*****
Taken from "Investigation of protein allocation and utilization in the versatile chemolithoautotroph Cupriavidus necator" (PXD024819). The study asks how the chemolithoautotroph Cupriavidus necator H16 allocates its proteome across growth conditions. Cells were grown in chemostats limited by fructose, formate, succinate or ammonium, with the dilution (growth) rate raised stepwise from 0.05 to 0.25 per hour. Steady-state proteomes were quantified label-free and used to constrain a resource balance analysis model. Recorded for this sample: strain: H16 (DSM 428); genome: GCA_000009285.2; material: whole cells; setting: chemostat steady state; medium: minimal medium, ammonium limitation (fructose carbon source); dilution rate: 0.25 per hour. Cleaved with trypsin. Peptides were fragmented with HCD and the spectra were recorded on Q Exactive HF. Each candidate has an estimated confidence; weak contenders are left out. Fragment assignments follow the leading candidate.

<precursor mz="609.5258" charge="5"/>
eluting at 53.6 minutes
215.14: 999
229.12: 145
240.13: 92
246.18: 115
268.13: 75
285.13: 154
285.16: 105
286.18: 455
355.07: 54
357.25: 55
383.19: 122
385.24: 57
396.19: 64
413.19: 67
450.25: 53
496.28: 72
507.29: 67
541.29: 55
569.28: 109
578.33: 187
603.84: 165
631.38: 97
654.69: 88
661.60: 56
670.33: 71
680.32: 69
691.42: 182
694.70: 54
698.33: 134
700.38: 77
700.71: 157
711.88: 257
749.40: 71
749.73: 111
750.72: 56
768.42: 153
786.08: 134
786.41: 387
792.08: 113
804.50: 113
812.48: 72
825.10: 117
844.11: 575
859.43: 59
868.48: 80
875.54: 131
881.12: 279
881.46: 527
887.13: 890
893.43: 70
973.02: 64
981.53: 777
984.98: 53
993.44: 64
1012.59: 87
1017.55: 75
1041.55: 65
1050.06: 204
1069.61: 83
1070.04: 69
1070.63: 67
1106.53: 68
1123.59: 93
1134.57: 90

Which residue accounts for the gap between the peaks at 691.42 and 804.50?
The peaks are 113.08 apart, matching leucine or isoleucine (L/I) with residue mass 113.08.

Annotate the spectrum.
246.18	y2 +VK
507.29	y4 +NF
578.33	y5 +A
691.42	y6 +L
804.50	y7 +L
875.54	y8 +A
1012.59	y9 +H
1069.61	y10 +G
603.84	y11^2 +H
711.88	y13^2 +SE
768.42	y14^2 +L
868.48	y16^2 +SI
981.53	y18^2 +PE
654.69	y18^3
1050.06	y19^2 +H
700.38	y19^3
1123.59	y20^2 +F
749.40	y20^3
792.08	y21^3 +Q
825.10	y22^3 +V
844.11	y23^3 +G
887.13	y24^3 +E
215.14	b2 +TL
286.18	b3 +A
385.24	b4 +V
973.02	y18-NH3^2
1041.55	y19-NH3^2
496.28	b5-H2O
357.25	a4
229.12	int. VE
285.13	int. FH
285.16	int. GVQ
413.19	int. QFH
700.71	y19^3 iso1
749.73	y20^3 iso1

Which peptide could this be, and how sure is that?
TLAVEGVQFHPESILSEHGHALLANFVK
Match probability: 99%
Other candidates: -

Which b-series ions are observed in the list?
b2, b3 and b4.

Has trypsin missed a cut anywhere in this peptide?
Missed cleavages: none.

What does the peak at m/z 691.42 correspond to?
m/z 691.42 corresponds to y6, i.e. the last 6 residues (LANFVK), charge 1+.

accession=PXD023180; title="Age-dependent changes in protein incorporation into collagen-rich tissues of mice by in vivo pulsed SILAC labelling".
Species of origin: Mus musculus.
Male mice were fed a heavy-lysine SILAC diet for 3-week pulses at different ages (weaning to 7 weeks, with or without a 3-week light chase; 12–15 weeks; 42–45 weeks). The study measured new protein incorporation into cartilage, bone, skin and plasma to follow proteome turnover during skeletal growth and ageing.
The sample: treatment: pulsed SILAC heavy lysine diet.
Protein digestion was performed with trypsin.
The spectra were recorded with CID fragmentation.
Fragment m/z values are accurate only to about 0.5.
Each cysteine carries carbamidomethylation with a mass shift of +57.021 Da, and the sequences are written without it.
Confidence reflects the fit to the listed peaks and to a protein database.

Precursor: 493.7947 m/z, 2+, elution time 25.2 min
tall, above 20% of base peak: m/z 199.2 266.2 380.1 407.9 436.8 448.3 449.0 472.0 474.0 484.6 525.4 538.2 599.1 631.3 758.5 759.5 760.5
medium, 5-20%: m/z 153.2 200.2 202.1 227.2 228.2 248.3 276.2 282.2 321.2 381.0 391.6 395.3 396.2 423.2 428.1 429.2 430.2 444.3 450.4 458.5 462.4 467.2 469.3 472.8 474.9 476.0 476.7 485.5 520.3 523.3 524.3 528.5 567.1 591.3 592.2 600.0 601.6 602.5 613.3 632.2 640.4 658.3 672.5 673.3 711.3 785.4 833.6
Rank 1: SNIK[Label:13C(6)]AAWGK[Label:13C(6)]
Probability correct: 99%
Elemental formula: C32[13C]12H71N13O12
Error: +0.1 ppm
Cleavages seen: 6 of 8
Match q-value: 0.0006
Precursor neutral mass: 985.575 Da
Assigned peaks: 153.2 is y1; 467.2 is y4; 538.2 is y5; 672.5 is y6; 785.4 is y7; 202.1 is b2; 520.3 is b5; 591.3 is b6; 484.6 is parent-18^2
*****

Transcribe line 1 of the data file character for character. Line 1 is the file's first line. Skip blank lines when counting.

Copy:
Taken from "Investigation of protein allocation and utilization in the versatile chemolithoautotroph Cupriavidus necator" (PXD024819). The study asks how the chemolithoautotroph Cupriavidus necator H16 allocates its proteome across growth conditions. Cells were grown in chemostats limited by fructose, formate, succinate or ammonium, with the dilution (growth) rate raised stepwise from 0.05 to 0.25 per hour. Steady-state proteomes were quantified label-free and used to constrain a resource balance analysis model. Recorded for this sample: strain: H16 (DSM 428); genome: GCA_000009285.2; material: whole cells; setting: chemostat steady state; medium: minimal medium, ammonium limitation (fructose carbon source); dilution rate: 0.25 per hour. Cleaved with trypsin. Peptides were fragmented with HCD and the spectra were recorded on Q Exactive HF. Each candidate has an estimated confidence; weak contenders are left out. Fragment assignments follow the leading candidate.